The lifestyle in Australia is endless, with many options available for all to take advantage of our natural assets – particularly the magnificent beaches surrounding our coastline.
These beaches are usually on everyone’s list during the warm weather – to spend time relaxing and providing plenty of fun for families and individuals, who in this great natural atmosphere enjoy a wide variety of activities like picnics, swimming, surf board riding and playing.
While we all enjoy these fruits of life every year, we must be aware of the perils associated with being on a beach and entering the enticing water and its waves.
The majority of our surf beaches are patrolled by a hearty band of surf lifesavers, who designate the best areas for all to swim with flags and patrols.
Surf lifesaving officially began in 1907, with its beginnings at various beaches around the 1870s – started after many drownings at Sydney beaches.
From these humble beginnings, there are today more than 140,000 lifesavers across Australia, who are highly skilled in identifying dangers and saving lives.
In our region we have enticing beaches and surf clubs where we head to enjoy the fun of the surf; however, we must be aware that while beaches look harmless, they are the scene of many tragedies.
Thousands of beach goers have their lives saved and are treated for first aid during the months between September to April; sadly, some are not so lucky, ending in tragedy.
In a short time surfing conditions can change. There are rips, plus the consumption of alcohol and effects of dehydration reduces our ability to be completely focused.
It is essential to have some knowledge of the potential dangers at local beaches, so it is timely to refresh your memory with some safety tips from Surf Lifesaving Australia.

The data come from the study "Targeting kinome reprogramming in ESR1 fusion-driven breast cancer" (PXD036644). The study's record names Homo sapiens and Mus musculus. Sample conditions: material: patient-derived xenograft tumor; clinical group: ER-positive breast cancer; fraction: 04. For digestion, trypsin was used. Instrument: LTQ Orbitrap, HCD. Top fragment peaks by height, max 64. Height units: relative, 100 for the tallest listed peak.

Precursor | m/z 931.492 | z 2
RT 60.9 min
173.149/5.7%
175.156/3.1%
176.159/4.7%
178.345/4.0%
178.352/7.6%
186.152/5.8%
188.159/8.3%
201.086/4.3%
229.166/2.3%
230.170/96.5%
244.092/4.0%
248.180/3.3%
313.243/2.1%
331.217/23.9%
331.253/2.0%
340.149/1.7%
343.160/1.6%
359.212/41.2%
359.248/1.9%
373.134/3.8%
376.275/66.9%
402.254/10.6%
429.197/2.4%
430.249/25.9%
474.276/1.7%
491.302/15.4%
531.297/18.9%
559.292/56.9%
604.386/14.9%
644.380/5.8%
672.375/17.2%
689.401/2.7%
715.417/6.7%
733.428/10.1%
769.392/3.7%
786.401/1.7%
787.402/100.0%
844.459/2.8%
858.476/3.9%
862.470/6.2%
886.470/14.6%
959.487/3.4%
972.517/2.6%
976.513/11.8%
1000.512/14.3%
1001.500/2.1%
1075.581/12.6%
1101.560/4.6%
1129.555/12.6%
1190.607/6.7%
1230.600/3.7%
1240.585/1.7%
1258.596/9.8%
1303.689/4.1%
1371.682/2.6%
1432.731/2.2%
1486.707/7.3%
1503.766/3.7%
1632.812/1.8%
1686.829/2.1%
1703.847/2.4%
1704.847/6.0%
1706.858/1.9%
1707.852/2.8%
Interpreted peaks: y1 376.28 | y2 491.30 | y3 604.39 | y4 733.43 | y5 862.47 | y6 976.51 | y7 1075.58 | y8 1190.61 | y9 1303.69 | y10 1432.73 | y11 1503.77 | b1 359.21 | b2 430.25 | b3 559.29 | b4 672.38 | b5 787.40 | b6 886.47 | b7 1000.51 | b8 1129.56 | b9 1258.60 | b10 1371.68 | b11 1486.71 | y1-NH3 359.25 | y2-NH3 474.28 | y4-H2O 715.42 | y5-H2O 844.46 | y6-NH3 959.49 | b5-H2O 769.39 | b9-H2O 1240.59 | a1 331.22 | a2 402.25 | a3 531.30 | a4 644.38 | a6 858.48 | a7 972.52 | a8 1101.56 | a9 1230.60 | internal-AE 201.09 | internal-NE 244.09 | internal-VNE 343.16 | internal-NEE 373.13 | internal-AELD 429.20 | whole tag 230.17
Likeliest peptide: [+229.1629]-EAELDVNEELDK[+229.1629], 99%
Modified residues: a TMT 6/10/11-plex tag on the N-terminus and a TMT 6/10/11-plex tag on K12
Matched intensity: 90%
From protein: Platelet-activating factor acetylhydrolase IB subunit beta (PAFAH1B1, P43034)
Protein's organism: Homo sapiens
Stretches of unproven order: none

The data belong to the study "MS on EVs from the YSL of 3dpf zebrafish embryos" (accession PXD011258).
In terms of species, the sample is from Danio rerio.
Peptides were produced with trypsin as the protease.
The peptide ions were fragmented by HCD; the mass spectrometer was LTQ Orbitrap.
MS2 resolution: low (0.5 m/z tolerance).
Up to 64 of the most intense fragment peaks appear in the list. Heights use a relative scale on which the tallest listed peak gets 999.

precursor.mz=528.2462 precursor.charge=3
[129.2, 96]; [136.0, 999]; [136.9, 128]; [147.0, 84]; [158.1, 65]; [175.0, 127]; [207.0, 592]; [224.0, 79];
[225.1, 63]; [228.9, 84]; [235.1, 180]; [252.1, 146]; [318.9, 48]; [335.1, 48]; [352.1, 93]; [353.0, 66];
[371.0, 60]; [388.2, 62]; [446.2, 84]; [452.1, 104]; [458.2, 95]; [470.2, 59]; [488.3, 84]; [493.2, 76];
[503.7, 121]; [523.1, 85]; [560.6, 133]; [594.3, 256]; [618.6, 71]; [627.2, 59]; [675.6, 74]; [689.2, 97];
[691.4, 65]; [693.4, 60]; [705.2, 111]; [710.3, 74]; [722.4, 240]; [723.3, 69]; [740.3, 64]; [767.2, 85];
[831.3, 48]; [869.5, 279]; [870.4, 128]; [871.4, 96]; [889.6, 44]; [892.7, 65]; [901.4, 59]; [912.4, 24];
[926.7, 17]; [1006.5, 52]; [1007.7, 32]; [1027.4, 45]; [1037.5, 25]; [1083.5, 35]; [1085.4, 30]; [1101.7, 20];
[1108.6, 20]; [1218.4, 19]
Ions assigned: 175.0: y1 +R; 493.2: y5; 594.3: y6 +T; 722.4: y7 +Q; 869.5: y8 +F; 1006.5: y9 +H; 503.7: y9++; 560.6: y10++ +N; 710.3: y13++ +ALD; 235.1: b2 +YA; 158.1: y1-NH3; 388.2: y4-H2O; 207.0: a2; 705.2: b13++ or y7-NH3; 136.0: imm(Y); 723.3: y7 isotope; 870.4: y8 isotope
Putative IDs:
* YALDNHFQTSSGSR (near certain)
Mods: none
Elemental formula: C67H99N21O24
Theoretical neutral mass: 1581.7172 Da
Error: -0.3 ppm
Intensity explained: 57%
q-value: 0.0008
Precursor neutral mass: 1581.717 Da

We must know the basic rules and swim or surf at patrolled beaches; swim between flags; never swim, surf or fish alone; always read and obey the signs; and learn how to identify rips and currents.
The cause of most rescues and drowning deaths are rip currents, which are considered the major hazard on Australian beaches. Also important is to never swim under the influence of alcohol or drugs.
Rips are dangerous; they sweep swimmers away from beaches. Often swimmers drown when they attempt to fight the rips, become exhausted and panic.
This danger doesn’t only affect non-swimmers, but good swimmers too.
It is very easy to be caught in a rip, even when wading in the surf only waist deep. The water can drag a person into deeper waters, making it difficult – particularly if you cannot swim to shore.
It is important to know that approximately three hours before and after daily low tides, rips are very dangerous and flow their fastest.
The above danger may seem daunting; however, surf lifesaving have a few tips if you experience being caught in a rip.
They suggest it is essential to stay calm, float along with the tide and raise your arm towards the beach patrols to attract attention to gain assistance.
Swimmers are advised the best method to leave a rip is to swim parallel to the beach, because there is a good chance the waves will assist you back to shore and conserve your energy.
If you are a parent and have children who enjoy our beaches, then it is recommended after they learn to swim and become proficient that they extend their knowledge and ability.
For a few hours every week, take them to your local surf club to learn more and join the junior surf program called Nippers, for 5 to 13-year-olds.
They will enjoy the experience and grow in confidence and learn valuable life skills and knowledge.
Spending time at the beach is terrific fun and enjoyable, but we all must be aware of the dangers.
Have a great and safe summer.
Story by Peter Lyne.